It’s no secret that in recent decades, Japan has become the cultural capital of street style and fashion innovation. From street to heritage to couture, Japan’s seemingly organic style development in the latter half of the twentieth century is seismic.
Reinforcing this is a sheer dedication and strong undercurrent aligned to sub-cultures and recreational movements. Take selvedge denim for example; when the supply of vintage mid-century 501s wasn’t plentiful enough to fulfill demand, the Japanese created their own interpretation (which some may argue are better than the original) and made their own selvedge on antique shuttle looms.
From there, the ‘Osaka 5’ was born and the face of denim was never the same. The same could be said for sneaker culture with Nike collaborations that are now more sought after than the original blueprints they were built upon, Japan’s obsession with sneakers and streetwear created a world of its own.
While this cultural blend may seem like plagiarism to some, this should be dismissed as a weak argument based on envy. As highlighted in the denim documentary Blue Gold, the Japanese “are more passionate about our Americana and our culture than we are of our own culture”.
It is this dedication, attention to detail and consumption of knowledge that demands respect (and not just for old American blue jeans). It has been the catalyst for so many pivotal moments in fashion and street culture, you only have to glance at Nigo and his enviable collection of cultural objects (see here) which has infinitely influenced his work from Nowhere, to BAPE and Human Made, for evidence of this approach.
The Creation of a Style Genre
So where am I going with this? Well, it’s not only denim and streetwear that have been impacted. Another category that the Japanese do oh so well, is outdoor gear. Appreciating the practical application, functionality and style of outdoor gear, climbing, hiking and mountaineering garments are coveted in Japan.
Early adopters of brands like Patagonia, Gregory, Kelty, The North Face, Columbia, and Arc’teryx, both new and vintage outdoor clothing is a trend of its own, from the streets of Harajuku to the trails of the Yatsugatake Mountains. As a result, Japan has given birth to outdoor brands of their own which have developed a dedicated following outside the shores of their homeland. One such brand, is Yukio Yamai’s Snow Peak.
Mount Tanigawa and the Creation of Snow Peak
Founded in 1958 in Niigata Prefecture of Japan, a mountainous region well known for its stunning peaks. The name itself originates from Mount Tanigawa, a famous Japanese mountain almost 2,000 meters high, sitting on the border of Gunma and Niigata Prefecture.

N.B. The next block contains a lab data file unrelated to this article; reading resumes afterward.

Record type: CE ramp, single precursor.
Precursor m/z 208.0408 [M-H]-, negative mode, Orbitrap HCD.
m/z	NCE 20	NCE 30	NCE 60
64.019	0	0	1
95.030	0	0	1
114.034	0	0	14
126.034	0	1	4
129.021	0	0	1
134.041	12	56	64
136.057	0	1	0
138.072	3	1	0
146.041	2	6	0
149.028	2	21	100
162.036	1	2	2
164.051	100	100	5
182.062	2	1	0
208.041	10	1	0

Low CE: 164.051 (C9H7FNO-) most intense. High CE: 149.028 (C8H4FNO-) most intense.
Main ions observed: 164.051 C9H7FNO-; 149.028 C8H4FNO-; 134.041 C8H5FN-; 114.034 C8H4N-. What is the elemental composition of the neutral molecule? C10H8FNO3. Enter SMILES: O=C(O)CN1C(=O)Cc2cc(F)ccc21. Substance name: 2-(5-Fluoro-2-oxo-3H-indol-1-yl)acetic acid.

Yukio Yamai, the brand’s founder, would repeatedly challenge himself on the slopes of the mountain, which has been the cause of over 800 deaths since its early exploration in the 1930s to the present day. Dissatisfied with the availability of mountaineering gear at the time, he took the initiative to create his own offering of superior product which would be suitable for battling thousand foot peaks.
Fortunately, his hometown of Tsubame Sanjo, boasted a number of high skilled metal workers. This was the birth of Snow Peak.
While the appeal and reach of the brand is now on an international scale, the philosophy and guiding principles of Snow Peak remain the same; “Snow Peak creates legacy-grade gear and apparel, prioritizing minimalist and elegant design details so as not to distract from the natural beauty of the outdoors.” And what’s more, the stainless steel, cast iron, and titanium products offered are still made using “a historic craftsmanship process that has been passed down over generations in Niigata, Japan.”
A key function of the outdoor equipment is that it’s designed to function and work together, so that the user can build a fully integrated and independent system for surviving in the great outdoors. With further focus on clean and sophisticated design, Snow Peak want their customers to have restorative outdoor experiences powered by their product.
The landscape of Niigata still acts as inspiration for the brand and is home to Snow Peak’s Global Headquarters. But how did a brand which was started over 60 years ago and based on climbing hardware become a cult Japanese menswear icon known the world over?
Since 1980, Yukio’s son, Tohru Yamai, took on ownership of the company and is largely credited with its global recognition. Bringing the brand to the US in 1999, Tohru continued to carefully craft the brands image as one which inspires people to connect with the outdoors, be mindful of their environment and “find harmony with nature” (as well as making some really solid gear).